The University of Colorado's board of regents Thursday voted down a resolution that would have made COVID-19 vaccinations optional on campuses.
University system administrators had previously announced that faculty, staff and students would have to show proof of vaccination in the fall, or obtain a waiver. Backers instead favor a voluntary approach based on individual choice.
Regent Chance Hill, a Republican from Colorado Springs, said he'd been vaccinated but thinks the school should wait until the vaccines, now under emergency authorization, win full federal approval.
“The crux of the issue is this is an idea of public sector in effect, government coercion, versus a notion of personal autonomy and really echoing the whole, my body, my choice sentiment we've heard in the context of other discussions.” Hill said.
He cited a dictionary definition of mandatory and said he thinks the university’s decision is coercive.
“The threat in this instance is you're not going to be allowed to return to CU and set foot on campus, if you don't seek an exemption or show proof or papers of having already received the exemption,” Hill said.
But the chancellor of CU's Medical Campus, Donald Elliman Jr., said CU already mandates other vaccinations. “We do mandate the flu vaccine as well and frankly we see this in the same category,” he said.
Elliman noted that he expected the emergency authorization for the vaccine to be lifted by the federal Food and Drug Administration during the summer, “but we made a decision because we had to give people lots of warning.”
“We thought that in order to ensure a safe environment, this was a necessity,” Elliman said. “So that was our reasoning behind it.”
In April, several of the state’s largest universities announced they would require students, faculty and staff to get vaccinated for COVID-19 before returning to campus in the fall.
The University of Colorado system, Colorado State University system, University of Northern Colorado and Metropolitan State University of Denver jointly instituted the requirement.
Fort Lewis College, the first Colorado institution to issue a mandate for students, also signed the release.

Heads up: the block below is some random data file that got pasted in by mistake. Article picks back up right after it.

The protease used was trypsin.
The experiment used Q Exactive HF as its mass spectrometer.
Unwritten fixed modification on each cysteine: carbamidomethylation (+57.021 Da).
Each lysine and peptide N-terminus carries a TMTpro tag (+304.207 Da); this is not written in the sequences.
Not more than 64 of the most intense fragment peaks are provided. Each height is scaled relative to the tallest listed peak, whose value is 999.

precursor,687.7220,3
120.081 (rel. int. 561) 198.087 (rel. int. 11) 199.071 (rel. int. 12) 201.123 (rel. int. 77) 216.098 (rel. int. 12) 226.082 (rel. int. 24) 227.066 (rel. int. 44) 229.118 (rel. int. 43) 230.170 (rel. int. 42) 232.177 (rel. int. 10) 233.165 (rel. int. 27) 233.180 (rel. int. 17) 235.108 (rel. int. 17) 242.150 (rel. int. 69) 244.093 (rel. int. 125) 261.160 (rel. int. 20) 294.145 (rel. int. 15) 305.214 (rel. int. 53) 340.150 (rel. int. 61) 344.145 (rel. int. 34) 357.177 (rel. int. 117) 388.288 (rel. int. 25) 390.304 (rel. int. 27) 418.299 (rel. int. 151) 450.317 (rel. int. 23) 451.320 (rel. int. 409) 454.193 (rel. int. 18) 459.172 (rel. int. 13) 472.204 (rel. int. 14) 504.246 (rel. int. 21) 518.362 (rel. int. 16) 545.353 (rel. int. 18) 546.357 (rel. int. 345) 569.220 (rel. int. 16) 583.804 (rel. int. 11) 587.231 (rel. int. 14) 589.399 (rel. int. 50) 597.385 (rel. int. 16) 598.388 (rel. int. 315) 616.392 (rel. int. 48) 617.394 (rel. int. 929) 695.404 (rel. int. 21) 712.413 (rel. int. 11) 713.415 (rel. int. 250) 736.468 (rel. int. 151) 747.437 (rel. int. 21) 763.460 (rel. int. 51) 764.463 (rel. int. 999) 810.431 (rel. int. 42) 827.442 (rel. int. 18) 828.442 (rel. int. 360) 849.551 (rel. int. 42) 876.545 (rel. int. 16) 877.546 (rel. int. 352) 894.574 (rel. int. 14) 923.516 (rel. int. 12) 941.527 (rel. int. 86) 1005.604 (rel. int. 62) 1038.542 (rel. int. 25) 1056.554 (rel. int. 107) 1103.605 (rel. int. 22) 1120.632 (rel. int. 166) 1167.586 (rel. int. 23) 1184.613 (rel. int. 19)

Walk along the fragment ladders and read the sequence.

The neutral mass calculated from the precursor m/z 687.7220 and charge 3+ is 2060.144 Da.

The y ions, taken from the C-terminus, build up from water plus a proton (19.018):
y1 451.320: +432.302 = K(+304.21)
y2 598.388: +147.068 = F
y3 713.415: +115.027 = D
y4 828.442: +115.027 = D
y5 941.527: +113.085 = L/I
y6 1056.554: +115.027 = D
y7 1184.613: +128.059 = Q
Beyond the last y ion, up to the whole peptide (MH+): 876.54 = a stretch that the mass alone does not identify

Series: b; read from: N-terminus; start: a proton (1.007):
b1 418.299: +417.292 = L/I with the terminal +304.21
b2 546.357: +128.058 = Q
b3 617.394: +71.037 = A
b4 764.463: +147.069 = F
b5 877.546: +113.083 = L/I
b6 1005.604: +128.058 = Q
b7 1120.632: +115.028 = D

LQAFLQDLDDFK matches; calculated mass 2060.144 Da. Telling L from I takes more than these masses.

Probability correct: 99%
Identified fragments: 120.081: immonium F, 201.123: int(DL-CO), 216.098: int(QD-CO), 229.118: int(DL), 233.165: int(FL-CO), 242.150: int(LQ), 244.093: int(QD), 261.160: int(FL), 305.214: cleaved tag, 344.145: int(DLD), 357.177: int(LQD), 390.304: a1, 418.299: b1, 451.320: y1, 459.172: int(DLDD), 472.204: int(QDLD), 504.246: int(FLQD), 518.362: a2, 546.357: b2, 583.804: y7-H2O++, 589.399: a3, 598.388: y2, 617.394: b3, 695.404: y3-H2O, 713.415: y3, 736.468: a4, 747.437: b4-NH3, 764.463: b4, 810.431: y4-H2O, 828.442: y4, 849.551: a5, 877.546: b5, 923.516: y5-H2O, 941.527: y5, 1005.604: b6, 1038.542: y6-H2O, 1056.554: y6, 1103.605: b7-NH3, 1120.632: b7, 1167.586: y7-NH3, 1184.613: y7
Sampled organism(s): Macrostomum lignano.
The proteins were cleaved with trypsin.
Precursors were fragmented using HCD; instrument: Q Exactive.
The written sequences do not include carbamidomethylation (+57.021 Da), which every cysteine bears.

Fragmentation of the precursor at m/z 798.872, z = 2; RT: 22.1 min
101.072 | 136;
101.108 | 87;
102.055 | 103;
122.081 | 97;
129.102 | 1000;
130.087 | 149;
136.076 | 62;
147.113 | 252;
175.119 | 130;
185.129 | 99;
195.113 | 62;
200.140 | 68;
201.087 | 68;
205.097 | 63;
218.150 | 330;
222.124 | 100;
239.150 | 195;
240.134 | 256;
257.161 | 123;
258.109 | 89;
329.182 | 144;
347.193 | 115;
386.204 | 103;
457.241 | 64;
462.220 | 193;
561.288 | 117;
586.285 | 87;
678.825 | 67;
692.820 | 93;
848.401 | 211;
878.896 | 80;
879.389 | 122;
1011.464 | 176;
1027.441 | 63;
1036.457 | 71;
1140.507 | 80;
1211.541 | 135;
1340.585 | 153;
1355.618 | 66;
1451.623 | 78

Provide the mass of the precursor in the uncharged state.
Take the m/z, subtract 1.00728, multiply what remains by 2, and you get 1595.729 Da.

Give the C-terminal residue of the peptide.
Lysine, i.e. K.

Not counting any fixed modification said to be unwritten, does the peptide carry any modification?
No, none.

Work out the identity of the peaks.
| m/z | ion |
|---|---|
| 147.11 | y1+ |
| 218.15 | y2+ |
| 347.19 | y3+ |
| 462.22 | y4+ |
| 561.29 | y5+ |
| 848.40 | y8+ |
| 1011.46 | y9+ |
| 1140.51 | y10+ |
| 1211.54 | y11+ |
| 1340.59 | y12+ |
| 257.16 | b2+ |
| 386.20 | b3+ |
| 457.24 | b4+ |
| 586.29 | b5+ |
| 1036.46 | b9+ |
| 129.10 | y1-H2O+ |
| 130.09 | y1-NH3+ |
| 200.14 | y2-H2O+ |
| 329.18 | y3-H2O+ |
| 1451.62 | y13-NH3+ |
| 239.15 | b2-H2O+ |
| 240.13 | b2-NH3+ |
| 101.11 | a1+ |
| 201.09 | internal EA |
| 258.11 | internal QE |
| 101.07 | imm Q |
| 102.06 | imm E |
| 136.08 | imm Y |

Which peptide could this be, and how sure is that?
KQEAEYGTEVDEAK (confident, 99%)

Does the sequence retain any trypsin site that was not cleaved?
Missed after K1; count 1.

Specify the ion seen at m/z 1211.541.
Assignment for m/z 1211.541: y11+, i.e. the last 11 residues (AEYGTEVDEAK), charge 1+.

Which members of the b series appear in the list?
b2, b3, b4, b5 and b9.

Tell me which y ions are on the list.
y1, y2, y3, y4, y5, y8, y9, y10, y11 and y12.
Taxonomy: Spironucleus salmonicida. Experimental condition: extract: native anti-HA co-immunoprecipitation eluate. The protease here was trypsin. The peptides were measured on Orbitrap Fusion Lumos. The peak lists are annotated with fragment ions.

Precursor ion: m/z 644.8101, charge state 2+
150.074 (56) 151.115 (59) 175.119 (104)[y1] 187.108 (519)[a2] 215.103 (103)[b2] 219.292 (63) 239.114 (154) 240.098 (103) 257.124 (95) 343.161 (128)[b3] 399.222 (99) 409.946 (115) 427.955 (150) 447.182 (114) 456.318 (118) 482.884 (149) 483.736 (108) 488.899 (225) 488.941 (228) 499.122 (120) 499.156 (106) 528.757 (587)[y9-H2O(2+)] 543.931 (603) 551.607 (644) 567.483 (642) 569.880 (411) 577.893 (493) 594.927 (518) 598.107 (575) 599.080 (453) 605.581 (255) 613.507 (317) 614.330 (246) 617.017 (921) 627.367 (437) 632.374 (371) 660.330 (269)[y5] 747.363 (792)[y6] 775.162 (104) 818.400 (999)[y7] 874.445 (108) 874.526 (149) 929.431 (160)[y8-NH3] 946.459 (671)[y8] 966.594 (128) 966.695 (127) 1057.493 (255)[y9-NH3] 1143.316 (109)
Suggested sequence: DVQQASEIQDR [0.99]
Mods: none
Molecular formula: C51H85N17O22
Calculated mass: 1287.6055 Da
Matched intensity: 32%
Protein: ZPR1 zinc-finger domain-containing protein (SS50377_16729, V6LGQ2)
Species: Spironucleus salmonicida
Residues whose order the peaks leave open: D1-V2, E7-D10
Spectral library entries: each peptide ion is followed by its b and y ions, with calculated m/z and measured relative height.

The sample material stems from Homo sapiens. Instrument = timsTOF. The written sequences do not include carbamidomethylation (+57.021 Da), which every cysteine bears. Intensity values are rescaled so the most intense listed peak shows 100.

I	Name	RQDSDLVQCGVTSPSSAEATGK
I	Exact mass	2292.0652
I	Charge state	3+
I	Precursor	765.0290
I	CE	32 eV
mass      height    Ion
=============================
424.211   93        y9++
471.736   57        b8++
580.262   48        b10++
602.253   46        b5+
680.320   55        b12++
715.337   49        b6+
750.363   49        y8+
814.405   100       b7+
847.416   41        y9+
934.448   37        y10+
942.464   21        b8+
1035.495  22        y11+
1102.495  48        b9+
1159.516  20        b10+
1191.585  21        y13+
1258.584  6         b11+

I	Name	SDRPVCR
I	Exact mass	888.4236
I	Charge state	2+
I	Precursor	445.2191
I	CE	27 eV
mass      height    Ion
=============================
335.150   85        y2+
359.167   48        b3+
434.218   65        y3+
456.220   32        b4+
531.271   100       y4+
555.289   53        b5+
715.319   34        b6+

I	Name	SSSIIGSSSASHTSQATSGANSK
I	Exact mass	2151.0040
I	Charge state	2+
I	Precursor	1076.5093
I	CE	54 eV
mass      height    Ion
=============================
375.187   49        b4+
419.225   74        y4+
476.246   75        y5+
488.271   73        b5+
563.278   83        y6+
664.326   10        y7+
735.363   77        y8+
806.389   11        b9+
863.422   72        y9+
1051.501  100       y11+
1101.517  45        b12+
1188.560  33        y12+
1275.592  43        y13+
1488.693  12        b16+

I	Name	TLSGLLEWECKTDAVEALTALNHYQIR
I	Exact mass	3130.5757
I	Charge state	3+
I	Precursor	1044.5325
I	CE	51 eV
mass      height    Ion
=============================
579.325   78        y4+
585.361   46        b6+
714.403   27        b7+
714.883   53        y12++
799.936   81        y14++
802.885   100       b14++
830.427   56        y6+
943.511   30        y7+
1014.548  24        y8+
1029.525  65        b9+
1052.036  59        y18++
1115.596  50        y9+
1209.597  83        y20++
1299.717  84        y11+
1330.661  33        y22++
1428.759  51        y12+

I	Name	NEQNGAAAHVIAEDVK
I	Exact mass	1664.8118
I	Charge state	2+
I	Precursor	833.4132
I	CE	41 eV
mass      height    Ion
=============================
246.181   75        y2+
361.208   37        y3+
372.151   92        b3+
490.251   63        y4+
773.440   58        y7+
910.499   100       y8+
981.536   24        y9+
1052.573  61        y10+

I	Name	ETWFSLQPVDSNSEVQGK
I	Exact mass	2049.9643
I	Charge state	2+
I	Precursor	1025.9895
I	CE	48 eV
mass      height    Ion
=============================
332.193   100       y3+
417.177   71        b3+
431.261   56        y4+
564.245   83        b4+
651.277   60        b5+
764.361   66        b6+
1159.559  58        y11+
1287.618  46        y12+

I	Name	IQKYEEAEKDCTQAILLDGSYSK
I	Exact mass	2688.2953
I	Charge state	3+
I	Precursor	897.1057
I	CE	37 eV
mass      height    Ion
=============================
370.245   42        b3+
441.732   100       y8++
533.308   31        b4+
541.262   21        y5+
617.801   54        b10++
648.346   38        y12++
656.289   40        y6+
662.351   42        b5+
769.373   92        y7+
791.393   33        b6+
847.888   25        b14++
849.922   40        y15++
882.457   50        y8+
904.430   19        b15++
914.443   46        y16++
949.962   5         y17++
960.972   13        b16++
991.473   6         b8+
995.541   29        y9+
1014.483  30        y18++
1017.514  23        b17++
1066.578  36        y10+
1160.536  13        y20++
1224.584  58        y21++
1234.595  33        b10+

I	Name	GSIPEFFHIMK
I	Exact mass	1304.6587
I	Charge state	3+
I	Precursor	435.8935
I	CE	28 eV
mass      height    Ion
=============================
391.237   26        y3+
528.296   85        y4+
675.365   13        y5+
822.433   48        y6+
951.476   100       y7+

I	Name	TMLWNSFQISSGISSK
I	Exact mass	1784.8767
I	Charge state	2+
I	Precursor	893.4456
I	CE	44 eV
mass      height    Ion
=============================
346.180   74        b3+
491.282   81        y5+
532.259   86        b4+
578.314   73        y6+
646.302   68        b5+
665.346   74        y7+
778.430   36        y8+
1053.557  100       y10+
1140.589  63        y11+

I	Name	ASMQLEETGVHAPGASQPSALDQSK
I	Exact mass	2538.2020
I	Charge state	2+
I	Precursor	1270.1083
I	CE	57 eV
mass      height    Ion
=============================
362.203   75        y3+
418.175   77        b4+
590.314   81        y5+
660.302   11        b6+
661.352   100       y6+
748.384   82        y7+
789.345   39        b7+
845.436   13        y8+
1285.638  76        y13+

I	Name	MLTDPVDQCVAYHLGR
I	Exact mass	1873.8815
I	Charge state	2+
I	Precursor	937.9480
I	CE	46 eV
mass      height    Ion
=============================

A week earlier, Gov. Jared Polis and Colorado Department of Higher Education executive director Angie Paccione said they would support schools that require vaccinations among students and faculty. However, they stopped short of making a statewide mandate.
On CU’s website, the university states: “In support of the university’s commitment to health and safety, CU Boulder will require faculty, staff and students to receive the COVID-19 vaccine before the start of the fall 2021 semester. This is in alignment with the decision to institute this requirement for the CU System and will enable the campus to more fully return to a traditional campus experience for the fall 2021 semester.”
Another Republican member of the board, Sue Sharkey, said she too had gotten the vaccine and strongly supports it. But she backed Hill’s resolution challenging the mandate.
“I want to make it clear. It's not because I'm an anti-vaxxer. I certainly am not. However, at this time I understand the trepidation that many people are having over these vaccines. They're new and they have not gotten the FDA approval. They are under emergency use,” Sharkey said. “And I want to respect the concerns that people have over getting a vaccine and feel that it is not something that this university is in a position to require of our staff and of our students and visitors that may come onto campus.”
The effort failed on a 6-3 vote.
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